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In January, 2014, an article published in The Journal of Neuropsychiatry and Clinical Neurosciences titled “Long-Term Duloxetine Withdrawal Syndrome and Management in a Depressed Patient” reported on a depressed patient who used Cymbalta (duloxetine), discontinued the drug, and faced long-term withdrawal symptoms.

After using Cymbalta (60mg/day) for one year, the patient, called “Miss B” in the study, discontinued the drug, citing annoying side effects including dizziness and sedation.  Abruptly, Miss B switched to bupropion (Wellbutrin) daily use.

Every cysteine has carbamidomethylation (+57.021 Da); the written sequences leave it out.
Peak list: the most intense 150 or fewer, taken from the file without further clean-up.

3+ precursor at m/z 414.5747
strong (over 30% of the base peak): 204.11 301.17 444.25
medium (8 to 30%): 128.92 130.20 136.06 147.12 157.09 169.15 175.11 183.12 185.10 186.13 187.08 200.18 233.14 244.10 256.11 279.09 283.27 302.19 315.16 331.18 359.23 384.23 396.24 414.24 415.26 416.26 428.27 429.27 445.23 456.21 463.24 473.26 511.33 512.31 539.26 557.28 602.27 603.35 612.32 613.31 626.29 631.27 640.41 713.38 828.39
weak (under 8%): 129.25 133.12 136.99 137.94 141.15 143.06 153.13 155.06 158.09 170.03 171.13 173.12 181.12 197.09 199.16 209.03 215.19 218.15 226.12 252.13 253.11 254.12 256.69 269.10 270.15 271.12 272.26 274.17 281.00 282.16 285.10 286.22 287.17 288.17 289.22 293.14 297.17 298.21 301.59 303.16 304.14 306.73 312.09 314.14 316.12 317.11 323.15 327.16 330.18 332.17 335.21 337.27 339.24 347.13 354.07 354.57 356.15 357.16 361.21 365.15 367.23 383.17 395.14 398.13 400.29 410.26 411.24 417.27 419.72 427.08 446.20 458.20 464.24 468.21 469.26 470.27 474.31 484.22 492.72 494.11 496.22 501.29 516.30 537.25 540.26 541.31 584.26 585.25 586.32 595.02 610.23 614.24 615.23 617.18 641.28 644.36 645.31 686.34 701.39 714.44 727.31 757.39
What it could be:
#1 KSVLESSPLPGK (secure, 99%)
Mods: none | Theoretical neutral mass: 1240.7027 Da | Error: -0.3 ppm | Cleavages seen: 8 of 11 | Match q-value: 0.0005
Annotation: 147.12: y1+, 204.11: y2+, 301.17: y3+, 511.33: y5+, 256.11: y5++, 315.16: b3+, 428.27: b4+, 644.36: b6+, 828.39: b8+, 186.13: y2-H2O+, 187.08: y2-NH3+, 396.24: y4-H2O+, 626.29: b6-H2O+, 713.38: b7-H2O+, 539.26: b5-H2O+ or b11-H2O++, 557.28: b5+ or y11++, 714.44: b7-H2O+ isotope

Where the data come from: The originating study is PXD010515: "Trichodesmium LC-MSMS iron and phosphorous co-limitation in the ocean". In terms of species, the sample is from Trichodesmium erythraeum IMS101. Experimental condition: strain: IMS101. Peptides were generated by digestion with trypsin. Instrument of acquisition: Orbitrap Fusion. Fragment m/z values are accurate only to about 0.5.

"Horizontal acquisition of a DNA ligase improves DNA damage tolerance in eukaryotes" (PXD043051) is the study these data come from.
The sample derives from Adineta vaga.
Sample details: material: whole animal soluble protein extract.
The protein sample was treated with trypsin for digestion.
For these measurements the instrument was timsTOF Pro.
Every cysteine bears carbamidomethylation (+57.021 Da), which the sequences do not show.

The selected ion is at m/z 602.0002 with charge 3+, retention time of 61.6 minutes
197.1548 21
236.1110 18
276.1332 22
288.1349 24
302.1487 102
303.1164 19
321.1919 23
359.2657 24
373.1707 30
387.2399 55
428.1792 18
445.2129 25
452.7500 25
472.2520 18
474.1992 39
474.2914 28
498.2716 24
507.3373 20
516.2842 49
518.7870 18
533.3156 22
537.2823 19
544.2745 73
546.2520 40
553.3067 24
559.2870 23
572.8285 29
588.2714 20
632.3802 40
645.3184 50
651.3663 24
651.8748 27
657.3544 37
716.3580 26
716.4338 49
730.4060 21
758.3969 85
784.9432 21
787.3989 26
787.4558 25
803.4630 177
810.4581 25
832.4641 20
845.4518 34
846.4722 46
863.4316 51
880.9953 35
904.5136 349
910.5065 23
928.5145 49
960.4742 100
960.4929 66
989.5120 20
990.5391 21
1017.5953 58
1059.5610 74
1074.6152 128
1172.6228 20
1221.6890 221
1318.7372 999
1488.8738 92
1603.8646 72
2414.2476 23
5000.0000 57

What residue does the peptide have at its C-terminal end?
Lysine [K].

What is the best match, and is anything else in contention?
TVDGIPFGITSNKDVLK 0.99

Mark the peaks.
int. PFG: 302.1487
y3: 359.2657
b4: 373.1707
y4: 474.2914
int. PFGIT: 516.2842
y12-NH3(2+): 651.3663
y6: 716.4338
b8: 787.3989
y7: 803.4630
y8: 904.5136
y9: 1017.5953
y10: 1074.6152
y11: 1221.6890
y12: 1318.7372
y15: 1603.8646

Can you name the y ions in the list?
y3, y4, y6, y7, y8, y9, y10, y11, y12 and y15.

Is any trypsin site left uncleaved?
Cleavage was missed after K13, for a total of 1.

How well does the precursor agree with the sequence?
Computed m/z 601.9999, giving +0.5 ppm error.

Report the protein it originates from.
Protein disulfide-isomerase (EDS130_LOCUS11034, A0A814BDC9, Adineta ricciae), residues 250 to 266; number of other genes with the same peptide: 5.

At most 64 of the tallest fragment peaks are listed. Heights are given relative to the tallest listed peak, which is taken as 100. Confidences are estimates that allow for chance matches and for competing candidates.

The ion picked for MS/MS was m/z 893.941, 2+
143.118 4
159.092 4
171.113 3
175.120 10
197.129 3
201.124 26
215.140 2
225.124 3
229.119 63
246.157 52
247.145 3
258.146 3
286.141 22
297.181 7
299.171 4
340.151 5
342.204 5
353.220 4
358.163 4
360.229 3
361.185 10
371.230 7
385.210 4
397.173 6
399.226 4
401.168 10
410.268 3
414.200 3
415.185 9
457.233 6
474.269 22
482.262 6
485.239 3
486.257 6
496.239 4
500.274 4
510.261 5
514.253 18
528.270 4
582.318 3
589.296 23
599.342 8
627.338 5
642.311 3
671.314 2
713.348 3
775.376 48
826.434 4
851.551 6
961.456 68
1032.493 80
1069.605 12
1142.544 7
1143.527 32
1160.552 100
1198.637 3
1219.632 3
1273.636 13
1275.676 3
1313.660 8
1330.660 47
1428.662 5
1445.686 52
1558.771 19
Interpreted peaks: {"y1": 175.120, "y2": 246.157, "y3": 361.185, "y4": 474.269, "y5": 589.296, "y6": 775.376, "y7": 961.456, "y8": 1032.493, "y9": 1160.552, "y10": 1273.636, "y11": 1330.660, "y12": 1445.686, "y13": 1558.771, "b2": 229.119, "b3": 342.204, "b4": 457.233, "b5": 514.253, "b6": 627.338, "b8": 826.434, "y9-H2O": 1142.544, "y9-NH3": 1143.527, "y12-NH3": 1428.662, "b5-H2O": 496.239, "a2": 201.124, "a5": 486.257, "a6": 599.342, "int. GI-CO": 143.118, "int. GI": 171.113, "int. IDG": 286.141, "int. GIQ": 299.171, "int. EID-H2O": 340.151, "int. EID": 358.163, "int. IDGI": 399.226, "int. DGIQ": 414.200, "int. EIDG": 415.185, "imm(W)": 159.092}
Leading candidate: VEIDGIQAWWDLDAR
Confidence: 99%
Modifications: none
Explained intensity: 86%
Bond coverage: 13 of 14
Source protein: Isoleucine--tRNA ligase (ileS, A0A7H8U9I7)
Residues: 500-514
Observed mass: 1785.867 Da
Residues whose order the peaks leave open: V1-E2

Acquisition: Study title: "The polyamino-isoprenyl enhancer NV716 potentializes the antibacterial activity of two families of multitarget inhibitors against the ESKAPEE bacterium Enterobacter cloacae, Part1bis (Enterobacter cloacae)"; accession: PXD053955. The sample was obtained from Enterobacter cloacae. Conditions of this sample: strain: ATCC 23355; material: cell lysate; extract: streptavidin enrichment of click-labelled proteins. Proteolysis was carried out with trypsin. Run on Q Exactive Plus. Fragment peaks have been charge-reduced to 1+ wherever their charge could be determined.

According to her doctors, “She started to feel more energy, but with intermittent severe nausea, unexplained fear, and dizziness after quitting duloxetine for 1 day.  She still had withdrawal symptoms once-to-twice every week in the following 6 months after the switch.  She took duloxetine 30 mg only while feeling withdrawal discomfort in the next 3 months, and then took 15 mg (discarding half the dose of the 30-mg capsule) in the same way for the last month.  She took 10 months to recover from long-term and intermittent duloxetine withdrawal syndrome.” (emphasis added)

Because Cymbalta’s manufacturer, Eli Lilly & Co., has failed to provide adequate instructions for how to properly taper the drug, thousands of patients have faced unnecessary withdrawal symptoms, prompting Cymbalta lawsuits to be filed across the country.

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